The main cause of back pain is bad lifestyle, increase in body weight, sitting long hours at work during which there is less blood circulation. Body parts become stiff which causes pain.
Photograph: Kind courtesy Sombilon Photography/Creative Commons
It is a known fact that sitting for too long while commuting or at workplace causes back pain and even damages spine.
Until four months ago, Delhi-based Ishita Goel, an engineer working at a start-up in Noida, used to work for 11 hours in a day and flew at least seven times each month.
Those long sittings in the office, inside the train and the plane took a toll on her back and led to cervical spondylosis.
Medical experts are of the opining sitting for long hours is messing up with the spinal health of people, especially young office goers falling in the age group between 25 years and 40 years.
"Sitting for long hours can not only land us with sore limbs and bestow us with a fatter middle, but it can also mess up our bone and lead to serious muscle health downgrade. The cases of back pain have increased tremendously," says Dr Sumedh of Ram Manohar Lohia Hospital.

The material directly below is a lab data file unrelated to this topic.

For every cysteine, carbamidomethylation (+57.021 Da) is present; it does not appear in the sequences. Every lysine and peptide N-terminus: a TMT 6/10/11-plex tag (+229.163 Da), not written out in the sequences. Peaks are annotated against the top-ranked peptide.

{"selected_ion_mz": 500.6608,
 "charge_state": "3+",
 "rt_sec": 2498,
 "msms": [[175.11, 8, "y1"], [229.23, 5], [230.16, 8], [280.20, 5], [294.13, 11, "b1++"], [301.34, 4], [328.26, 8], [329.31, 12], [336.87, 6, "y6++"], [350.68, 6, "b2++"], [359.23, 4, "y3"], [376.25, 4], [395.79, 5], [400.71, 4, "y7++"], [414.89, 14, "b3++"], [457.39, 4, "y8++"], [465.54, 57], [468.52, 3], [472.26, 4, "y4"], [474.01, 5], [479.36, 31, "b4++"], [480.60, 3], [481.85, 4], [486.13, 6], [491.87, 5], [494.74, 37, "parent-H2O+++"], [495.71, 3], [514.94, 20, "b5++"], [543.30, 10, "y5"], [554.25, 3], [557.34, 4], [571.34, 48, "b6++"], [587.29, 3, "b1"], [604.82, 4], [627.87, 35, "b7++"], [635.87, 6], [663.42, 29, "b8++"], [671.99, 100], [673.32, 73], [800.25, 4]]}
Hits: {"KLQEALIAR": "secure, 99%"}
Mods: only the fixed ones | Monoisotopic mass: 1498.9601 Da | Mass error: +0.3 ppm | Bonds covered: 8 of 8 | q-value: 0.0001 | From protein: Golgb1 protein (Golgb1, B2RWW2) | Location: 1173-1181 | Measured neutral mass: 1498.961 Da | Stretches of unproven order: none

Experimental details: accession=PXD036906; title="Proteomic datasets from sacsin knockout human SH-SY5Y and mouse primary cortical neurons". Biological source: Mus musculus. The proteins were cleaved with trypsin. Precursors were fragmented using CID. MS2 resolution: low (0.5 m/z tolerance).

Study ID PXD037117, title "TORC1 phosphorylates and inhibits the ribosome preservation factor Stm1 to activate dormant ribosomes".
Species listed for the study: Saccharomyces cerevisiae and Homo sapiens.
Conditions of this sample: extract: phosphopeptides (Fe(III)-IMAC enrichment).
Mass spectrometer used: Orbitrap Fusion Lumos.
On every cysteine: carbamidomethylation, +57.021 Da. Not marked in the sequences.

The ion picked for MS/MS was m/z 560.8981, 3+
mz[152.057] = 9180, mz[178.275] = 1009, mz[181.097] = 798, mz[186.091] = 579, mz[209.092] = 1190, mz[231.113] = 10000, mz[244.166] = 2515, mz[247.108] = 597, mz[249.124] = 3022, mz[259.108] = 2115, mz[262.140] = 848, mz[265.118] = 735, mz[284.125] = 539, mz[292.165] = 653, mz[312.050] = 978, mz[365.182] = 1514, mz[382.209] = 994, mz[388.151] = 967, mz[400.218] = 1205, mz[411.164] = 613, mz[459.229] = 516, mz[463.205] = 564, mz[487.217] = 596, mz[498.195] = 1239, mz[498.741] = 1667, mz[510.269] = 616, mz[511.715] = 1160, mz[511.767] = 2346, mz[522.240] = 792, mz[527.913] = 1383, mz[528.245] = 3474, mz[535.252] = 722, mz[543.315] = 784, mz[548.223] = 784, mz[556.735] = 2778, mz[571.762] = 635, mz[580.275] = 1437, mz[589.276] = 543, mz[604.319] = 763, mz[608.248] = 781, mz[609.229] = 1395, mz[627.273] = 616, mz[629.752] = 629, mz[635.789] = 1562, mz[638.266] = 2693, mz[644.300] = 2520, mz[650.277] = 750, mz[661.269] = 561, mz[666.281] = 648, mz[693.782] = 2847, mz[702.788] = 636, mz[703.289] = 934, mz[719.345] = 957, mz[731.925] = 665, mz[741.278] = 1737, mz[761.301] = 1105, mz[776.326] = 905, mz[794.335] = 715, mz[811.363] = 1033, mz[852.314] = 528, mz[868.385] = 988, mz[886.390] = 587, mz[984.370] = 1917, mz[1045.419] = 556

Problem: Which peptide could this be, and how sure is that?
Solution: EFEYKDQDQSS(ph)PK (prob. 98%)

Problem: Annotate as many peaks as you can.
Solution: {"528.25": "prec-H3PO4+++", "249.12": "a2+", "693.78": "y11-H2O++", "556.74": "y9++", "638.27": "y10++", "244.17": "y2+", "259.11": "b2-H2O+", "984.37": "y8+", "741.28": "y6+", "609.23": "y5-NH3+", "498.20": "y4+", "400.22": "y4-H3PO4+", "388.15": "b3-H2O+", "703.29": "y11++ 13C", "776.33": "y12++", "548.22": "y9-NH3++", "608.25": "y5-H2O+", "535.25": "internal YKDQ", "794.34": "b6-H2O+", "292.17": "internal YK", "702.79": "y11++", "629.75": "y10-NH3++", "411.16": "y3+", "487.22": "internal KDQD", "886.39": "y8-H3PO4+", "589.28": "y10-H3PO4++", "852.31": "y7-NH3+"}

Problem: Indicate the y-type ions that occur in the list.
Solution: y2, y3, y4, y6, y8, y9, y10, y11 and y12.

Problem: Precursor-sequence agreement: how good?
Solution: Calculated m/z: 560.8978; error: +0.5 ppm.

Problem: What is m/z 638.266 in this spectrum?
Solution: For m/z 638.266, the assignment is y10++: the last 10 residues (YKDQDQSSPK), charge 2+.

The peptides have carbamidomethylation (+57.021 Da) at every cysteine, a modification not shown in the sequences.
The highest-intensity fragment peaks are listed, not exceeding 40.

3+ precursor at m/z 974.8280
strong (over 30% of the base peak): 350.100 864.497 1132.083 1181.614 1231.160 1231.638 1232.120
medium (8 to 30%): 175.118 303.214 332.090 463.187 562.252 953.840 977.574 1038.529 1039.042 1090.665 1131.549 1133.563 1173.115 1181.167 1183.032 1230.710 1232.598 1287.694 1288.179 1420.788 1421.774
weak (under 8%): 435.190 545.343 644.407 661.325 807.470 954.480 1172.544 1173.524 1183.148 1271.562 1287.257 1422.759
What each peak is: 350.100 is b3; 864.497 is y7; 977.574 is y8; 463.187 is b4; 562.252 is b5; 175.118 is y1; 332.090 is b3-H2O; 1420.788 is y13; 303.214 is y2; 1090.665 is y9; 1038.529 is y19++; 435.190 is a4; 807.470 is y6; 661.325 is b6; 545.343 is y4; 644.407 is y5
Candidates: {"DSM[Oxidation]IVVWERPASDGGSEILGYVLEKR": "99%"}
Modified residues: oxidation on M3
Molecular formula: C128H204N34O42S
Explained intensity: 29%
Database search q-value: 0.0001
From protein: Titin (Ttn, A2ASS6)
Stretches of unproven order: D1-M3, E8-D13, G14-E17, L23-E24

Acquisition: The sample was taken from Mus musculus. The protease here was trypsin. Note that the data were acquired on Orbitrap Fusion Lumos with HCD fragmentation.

"Nearly 80 per cent of the people who come to me with this problem are in the age group of 25 to 40. The main cause of back pain is bad lifestyle, increase in body weight, sitting long hours at work during which there is less blood circulation and body parts become stiff which causes pain," adds Dr Sumedh.
Speaking to ANI, Dr H S Chhabra, medical director and chief of Spine Service at Indian Spinal Injuries Centre, said: "Staying in a sedentary position for long hours can expose your body to a series of debilitating problems including pains, spinal disorders, and repetitive stress injuries of the muscle and tissues."
Dr Ajay Wadhwa, an Orthopaedic surgeon based in Noida, said: "Sitting in one position for long puts a lot of excessive pressure on the joints and muscles. These days youngsters below the age of 30 years fall prey to slip discs. Not only that, they also suffer from constant headaches."
These are certain steps to combat sitting disease and protect the spine:
- Do your work standing at a high counter or a table.
- Rather than having a meeting in a conference room, invite your co-workers to walk laps during a discussion.
- Set a timer on your computer for a stand-and-stretch break after every 30 minutes.
- Visit a co-worker in person instead of e-mailing them.
- Park your car a bit further from your office to sneak in some extra steps.
- Take a short walk after having lunch.
Lead image published only for representational purposes only.